Tackling Tajikistan’s cluster bombs
By Natalia Antelava
BBC News, Rashd Valley, Tajikistan
High above the mulberry orchards and rolling hills of the Rashd Valley, and just beneath the soaring snow-covered peaks, lies the village of Chor Charokh.
Donkeys wander amid the mud huts, and women in traditional colourful headscarves shy away from visitors.
A group of small children, happily oblivious to the poverty that surrounds them, scream and laugh as they chase a dog along a stream.
None of these children were born when the government and the opposition fought for control of these mountains.
Yet, in a way, for these children the war is still on, a decade after the ceasefire.
Diligently, with his hands folded on his knees, 10-year-old Samir told us his story.
Two years ago, Samir went to cut wood in the forest and found a shiny metal ball. He had no idea, he said, that it was a cluster bomblet.
Samir only survived because he threw it a long way, but the blast shattered his knee and left him half blind.
Hundreds of others have not been so lucky.
Ten years since they were dropped, unexploded cluster munitions are still killing people here.
According to the UN, that makes Tajikistan a perfect example of why the weapon should be banned.
Lack of funds
International efforts to ban cluster bombs gained new force after last year’s war between Israel and Hezbollah, when Israel dropped an estimated four million cluster bombs on southern Lebanon.
Cluster bombs are believed to be stockpiled by at least 75 countries around the world, including the US and Britain.
When dropped they disperse into hundreds of smaller bomblets, or sub-munitions – and that is what, according to the UN, makes them more dangerous and vicious than landmines.
“The worst thing is that you simply don’t know where they are,” said Andy Smith, who works for the United Nations Development Programme (UNDP) and advises the Tajik government on mine clearance.
“At least with the landmines you can predict where they have been laid. But cluster sub-munitions spread over vast territories, and they continue to move around,” he said.
“They can be shifted by snow, or roll down the hills, and unlike landmines they don’t rust away but stay armed for decades.”
The UNDP is among several international organisations that are trying to help Tajikistan rid itself of mines and cluster munitions.
But their effort is undermined by a lack of funds.
Working on one of the steep hills of the Rashd Valley, three men in blue uniforms are sweeping the area with bright yellow detectors – a miniscule operation considering the scale of the problem.
What makes clearance ever more difficult is that next year’s snow melt is likely to send more bomblets down the hill and towards the villages.
“Yesterday we found seven sub-munitions at the bottom of just this one gulley; there are thousands of them here,” Andy Smith said.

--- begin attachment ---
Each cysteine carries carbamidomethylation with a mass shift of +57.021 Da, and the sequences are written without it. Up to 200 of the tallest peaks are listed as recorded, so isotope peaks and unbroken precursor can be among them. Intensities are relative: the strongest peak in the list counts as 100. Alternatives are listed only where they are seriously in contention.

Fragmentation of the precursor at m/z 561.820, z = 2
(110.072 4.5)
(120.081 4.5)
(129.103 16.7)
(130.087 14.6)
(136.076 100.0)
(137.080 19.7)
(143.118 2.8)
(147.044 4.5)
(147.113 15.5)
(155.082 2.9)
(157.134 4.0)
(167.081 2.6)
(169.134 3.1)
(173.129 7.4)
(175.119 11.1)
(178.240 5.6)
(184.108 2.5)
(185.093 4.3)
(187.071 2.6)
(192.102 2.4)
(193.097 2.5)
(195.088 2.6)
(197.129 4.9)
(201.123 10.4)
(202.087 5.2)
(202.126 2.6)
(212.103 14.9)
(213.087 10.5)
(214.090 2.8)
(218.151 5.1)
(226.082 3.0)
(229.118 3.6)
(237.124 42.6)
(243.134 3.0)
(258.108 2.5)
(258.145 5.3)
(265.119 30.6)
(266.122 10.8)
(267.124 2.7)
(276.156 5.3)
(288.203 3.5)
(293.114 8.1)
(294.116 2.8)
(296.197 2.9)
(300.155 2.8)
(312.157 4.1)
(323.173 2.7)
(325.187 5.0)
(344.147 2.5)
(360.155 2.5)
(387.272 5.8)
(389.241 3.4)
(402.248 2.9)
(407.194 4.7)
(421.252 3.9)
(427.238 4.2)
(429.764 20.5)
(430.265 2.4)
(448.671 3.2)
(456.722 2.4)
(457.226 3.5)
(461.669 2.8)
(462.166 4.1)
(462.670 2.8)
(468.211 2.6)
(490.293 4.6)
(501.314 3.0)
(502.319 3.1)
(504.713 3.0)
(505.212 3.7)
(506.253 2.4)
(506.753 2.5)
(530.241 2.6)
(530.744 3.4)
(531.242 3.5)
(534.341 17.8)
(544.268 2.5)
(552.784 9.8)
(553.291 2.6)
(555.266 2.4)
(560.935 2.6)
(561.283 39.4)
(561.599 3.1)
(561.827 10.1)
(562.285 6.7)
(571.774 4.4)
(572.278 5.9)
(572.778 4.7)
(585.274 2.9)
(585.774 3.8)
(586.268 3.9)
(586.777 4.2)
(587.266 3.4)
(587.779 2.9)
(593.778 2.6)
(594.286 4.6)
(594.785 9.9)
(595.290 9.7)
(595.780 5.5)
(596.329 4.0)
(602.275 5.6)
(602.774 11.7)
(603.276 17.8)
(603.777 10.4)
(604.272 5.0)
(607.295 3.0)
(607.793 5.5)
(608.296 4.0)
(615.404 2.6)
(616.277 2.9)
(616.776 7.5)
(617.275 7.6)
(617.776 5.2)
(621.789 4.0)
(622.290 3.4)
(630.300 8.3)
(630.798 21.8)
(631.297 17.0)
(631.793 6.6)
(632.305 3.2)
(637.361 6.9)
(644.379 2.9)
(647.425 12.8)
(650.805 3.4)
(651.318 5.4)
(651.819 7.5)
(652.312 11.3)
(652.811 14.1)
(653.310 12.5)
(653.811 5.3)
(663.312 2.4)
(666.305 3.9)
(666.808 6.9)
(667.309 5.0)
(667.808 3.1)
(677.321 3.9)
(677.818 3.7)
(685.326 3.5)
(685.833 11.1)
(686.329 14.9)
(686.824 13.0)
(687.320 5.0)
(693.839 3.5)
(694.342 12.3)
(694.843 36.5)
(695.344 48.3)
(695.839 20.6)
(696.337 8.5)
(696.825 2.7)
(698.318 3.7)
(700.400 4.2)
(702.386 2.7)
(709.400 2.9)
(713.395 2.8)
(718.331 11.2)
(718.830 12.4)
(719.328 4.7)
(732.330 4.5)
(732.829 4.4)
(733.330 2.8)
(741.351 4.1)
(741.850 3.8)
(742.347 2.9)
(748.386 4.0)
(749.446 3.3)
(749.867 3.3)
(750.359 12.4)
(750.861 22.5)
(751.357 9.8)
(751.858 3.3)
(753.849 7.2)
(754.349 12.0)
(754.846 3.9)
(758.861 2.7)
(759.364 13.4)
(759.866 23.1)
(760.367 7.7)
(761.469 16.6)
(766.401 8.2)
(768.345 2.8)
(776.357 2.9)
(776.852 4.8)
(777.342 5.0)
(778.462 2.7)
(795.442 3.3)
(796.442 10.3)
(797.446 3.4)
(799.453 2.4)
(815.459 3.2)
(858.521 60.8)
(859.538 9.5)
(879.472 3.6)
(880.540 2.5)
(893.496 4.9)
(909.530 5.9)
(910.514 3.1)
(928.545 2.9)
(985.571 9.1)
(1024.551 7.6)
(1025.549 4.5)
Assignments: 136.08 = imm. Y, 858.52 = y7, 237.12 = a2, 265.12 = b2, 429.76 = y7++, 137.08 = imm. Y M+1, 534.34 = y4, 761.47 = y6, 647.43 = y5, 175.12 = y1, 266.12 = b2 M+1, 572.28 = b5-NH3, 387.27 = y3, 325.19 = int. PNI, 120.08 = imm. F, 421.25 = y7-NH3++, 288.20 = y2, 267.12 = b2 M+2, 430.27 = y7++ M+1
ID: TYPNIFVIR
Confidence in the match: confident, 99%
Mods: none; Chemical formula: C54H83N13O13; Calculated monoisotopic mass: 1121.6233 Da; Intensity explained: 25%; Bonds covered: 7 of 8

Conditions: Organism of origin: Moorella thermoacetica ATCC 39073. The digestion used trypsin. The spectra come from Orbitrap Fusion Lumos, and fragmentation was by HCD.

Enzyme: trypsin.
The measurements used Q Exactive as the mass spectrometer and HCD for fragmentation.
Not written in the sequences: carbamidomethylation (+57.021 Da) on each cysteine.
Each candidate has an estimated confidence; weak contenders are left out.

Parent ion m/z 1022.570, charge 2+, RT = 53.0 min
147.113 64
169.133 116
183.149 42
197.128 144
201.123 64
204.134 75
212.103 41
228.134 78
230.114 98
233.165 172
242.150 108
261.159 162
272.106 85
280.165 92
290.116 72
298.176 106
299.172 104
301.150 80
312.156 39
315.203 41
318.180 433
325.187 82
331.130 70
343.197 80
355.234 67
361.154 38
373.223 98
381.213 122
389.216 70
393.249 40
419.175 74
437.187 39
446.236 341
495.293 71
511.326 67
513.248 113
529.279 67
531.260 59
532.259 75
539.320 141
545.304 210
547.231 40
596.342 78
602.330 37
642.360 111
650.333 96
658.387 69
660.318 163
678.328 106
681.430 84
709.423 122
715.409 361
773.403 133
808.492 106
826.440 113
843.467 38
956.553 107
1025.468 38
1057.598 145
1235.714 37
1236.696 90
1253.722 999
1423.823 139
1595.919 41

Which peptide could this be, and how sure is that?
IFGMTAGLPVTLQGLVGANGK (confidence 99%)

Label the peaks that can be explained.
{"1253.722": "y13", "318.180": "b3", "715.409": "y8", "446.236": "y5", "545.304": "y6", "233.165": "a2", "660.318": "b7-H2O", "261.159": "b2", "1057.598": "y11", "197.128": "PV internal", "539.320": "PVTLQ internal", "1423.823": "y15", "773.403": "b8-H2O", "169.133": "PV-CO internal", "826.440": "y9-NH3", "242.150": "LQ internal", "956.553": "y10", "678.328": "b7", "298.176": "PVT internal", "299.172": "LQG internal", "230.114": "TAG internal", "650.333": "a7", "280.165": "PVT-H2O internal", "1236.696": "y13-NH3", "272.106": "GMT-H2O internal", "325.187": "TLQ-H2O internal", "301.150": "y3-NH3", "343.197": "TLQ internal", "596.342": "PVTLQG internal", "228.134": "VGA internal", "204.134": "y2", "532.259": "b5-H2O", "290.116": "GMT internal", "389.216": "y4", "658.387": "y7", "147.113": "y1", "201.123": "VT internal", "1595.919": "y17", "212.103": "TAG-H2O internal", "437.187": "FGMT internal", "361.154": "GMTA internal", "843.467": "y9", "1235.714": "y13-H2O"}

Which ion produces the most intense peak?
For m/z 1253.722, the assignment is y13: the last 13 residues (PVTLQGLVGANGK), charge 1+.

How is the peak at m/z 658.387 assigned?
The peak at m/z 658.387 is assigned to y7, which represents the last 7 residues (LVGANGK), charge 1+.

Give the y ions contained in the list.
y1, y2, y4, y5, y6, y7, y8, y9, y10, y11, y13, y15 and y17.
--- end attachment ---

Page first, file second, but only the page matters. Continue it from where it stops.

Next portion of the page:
Life without work
The problem of unexploded munitions and landmines spreads far beyond the Rashd Valley.
Tajikistan’s border with Afghanistan is full of landmines – a legacy of the Soviet occupation of Afghanistan.
More recently another neighbour, Uzbekistan, mined its frontier with the country, saying it needed to prevent terrorists from crossing.
“We don’t have a record of a single terrorist being hurt by mines there, but there certainly have been plenty of civilians,” said Jonmahamad Rajabov, head of the Tajik Mine Action Cell, a government agency that deals with the issue.
Landmines and unexploded munitions have not only claimed hundreds of lives here, they have also destroyed thousands of livelihoods.
In a country where jobs are scarce, losing a leg or an arm means a lifetime of unemployment – and if the victim is a breadwinner, it means poverty for the entire family too.
When a cluster bomb exploded near his house, Saygufron Abdulhayrov lost both his arms. His cousin died in the blast.
Elsewhere, he might have considered himself lucky to have survived, but in Tajikistan his injury means he now faces a lifetime without work.
The help he gets from the government is enough to buy him 20 loaves of bread a month.
“What is there for me to do? I can never find a job, I can never own a shop or do anything with my life,” Saygufron said.
But even those who are not injured or dead are still victims here.
About 93% of this country is mountainous, so every inch of flat land is precious.
In the countryside, where most people eat what they grow, mines and sub-munitions are halting agricultural development.
Their clearance, the government says, is essential for the economic revival that Tajikistan so desperately needs.
In the village of Chor Charokh, like so much of rural Tajikistan, there are hardly any men left.
Samir’s father, like many others, has left to search for work in Russia. The 10-year-old, in the meantime, is making his own plans for the future.
“I want to become an eye doctor so that I can help others – and maybe,” Samir added, “cure myself too”.
It is not an impossible dream. Samir’s vision could probably be restored, but his family does not have the money to take him to the city hospital.
Money is also needed to make this land safe to walk on and farm.
“We need more detectors, more assets, more men,” the UN’s Andy Smith explained.
“With the right investment we could make this country mine-safe in three years and mine-free in five. Without this investment, it could take another 100 years.”
While Tajikistan desperately needs aid, the world, according to the UN, needs an international treaty banning cluster bombs, preventing this from happening elsewhere.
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